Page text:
Wednesday, March 3, 2010

enRoute Question (March 2010)

Captain Doug Morris answers your questions about aviation.

Q: How does an airline pilot become a captain? Richard Stilwell, Toronto

Captaincy, awarded on seniority, takes about two months of training. To become captain of the Airbus A320, I completed a three-day introductory command course followed by ground school, simulator training and a flight test. Then came 50 hours of line training on a real airplane with a line indoctrination training captain. The final step saw me back in the simulator for “command sims,” ending with a memo­rable moment as my fourth stripe was awarded during the command final line check.


Geoff said...

Definitely one of the most rewarding times in a pilots career to become Captain at a major airline. I was lucky enough to do mine with just a few years with the company, and of course paid a price with being at the bottom of the list.

The learning never stops, and looking back it was a lot of fun, as long as you show up prepared and be open to new ideas.


From the Flight Deck said...

Geoff. Rewarding yes, but unnecessarily stressful. As one captain I know flying the A340 for Emirates put it, after you get released, just go "CONTROL ALT DELETE" with all the stuff they tried to load you up with.
Sometimes when I'm flying, I think back about the process and ask, "what was all that about?"

Having said that, it's the only way to show for work - with four stripes.


whywhyzed said...

Doug -- can you comment on the system at AC (and I presume other airlines) whereby once you are a Captain, you basically remain a Captain for the rest of your career, even when transitioning onto new equipment.

So, in this system, the Captain of my next flight may actually have very little experience on that particular airplane -- in fact in most cases, his F/O will have much more experience on that particular airplane type. The average guy on the street probably thinks that the Captain is a very experienced guy on type, when in fact it may be his very first flight on that airplane type!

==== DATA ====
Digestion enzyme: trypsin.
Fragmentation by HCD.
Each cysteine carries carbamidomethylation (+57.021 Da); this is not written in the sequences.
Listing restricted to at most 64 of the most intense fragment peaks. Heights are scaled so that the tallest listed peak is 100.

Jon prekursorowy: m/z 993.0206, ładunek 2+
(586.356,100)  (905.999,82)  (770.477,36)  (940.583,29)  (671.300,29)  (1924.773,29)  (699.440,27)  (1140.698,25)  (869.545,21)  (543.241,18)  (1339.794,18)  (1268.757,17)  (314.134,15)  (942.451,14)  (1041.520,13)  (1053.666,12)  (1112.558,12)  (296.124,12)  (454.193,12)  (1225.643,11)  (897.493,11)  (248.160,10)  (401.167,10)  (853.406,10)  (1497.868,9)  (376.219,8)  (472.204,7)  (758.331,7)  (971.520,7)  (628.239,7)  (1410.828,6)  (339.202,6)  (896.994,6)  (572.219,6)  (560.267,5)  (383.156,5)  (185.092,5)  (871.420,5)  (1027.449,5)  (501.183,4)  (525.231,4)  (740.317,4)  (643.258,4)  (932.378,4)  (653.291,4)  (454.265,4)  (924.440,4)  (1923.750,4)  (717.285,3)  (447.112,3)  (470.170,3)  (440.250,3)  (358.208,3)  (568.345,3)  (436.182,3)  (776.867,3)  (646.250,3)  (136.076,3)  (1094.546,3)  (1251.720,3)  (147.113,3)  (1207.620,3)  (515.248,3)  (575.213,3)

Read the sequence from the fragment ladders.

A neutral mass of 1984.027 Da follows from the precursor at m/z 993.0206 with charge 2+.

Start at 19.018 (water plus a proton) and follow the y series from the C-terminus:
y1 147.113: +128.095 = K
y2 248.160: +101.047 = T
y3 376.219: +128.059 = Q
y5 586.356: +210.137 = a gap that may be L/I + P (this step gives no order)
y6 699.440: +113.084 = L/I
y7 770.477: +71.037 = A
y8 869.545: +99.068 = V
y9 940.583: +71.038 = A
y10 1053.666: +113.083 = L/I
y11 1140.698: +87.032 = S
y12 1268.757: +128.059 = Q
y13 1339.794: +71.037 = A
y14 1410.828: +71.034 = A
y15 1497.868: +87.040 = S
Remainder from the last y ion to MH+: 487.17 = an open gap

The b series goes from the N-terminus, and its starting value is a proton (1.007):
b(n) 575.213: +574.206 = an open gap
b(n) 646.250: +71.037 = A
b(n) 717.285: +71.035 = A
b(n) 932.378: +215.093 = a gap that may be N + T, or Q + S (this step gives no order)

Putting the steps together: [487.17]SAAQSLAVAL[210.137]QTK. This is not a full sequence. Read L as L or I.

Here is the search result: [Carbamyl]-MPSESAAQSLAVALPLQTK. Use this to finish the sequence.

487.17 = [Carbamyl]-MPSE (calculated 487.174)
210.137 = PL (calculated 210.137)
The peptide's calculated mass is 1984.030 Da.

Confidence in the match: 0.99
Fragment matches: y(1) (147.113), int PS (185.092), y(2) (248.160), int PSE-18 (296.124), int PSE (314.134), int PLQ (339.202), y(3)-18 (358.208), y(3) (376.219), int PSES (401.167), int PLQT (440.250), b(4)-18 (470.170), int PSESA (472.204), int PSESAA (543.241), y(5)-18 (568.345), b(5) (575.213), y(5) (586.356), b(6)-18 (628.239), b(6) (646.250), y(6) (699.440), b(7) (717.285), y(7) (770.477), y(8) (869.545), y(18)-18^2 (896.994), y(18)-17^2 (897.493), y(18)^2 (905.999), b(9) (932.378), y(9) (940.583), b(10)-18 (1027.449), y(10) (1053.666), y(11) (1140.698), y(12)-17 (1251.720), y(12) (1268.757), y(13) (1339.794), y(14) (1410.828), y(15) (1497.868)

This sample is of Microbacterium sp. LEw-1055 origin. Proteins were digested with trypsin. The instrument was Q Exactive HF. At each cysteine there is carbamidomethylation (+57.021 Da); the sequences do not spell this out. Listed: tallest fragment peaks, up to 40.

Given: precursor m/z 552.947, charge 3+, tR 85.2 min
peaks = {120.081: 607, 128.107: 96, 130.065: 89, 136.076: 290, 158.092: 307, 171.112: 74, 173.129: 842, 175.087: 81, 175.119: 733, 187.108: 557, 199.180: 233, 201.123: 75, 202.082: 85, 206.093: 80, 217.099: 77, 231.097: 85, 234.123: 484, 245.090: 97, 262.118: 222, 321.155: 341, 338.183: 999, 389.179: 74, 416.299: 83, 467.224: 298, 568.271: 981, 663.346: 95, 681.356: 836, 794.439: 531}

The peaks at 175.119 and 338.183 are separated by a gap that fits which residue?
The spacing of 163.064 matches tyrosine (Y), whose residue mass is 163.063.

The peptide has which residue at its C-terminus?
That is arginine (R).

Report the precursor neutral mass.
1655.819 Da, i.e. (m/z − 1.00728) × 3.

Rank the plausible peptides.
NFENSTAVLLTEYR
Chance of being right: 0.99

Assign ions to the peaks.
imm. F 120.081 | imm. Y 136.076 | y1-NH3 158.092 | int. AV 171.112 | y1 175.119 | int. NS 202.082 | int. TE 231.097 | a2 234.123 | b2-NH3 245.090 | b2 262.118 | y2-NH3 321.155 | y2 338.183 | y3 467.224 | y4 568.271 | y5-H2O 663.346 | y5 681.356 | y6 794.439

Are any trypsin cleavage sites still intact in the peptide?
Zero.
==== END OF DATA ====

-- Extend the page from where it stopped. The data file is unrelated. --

My question is prompted by a letter to the editor I read in Aviation Week & Space Technology the other day.

Not meant to be a criticism, just a question about the logic in such a system and how it came into being.

From the Flight Deck said...


No you don't necessarily stay captain if you don't want to. There is a hierarchy in all the positions. I must find it and paste it. For example, if I bid and was awarded first officer on the B777 it would be deemed a downbid and the present rule states I would be frozen for four years. I would show up to work with three stripe epaulettes and a stripe removed from my tunic. A few years ago, this very situation was challenged. Many thought once a captain, always a captain. The rule was changed to reflect present position.

It's true about experience level. My next move will be to the B767 as captain. I will have zero time on the airplane whereas my first officer may have thousands of hours on type, but I rule the roost. That is seniority.

Good question YYZ


From the Flight Deck said...

For Pay Purposes this is how the pecking order goes:

1 B-747/400 Captain
2 B-747 Captain
3 B-777 Captain
4 A-330/340 Captain
5 B-787 Captain
6 B-767 Captain
7 A-319/320/321 Captain
8 B-737 Captain
9 DC-9 Captain
10 EMJ-170/175/190 Captain
11 B-747/400 First Officer
12 B-747 First Officer
13 B-777 First Officer
14 A330/340 First Officer
15 B-787 First Officer
16 B-767 First Officer
17 CL-65 Captain
18 A-319/320/321 First Officer
19 B-737 First Officer
20 DC-9 First Officer
21 EMJ-170/175/190 First Officer
22 B-747 Second Officer
23 B-747/400 Relief Pilot
24 B-777 Relief Pilot
25 A-330/340 Relief Pilot
26 B-787 Relief Pilot
27 B-767 Relief Pilot
28 CL-65 First Officer

whywhyzed said...

Interesting list -- I guess the B-777 is now at the top of the list since AC doesn't operate the B-747 any longer (along with the venerable DC-9)

Question on the pay scales: does the equipment type take ultimate precedence over seniority? Example would be a very junior Captain on the 777 would still get paid more that the most senior guy on the 340??

Also, if you're really junior and on reserve and don't fly for a whole month due to a slow period, do you still get paid some kind of 'base salary'?

From the Flight Deck said...

whywhyzed. I find the list intriguing because it doesn't reflect the current fleet. Maybe they think some of these aircraft types will be returning? One day I'll find out why we still include airplanes that are now at museums. We do not have the B747-200, B747-400, A340, B737, DC-9, CL-65 (gone to Jazz).

So you are correct, the B777 is the plane everyone longs for. The bigger the better.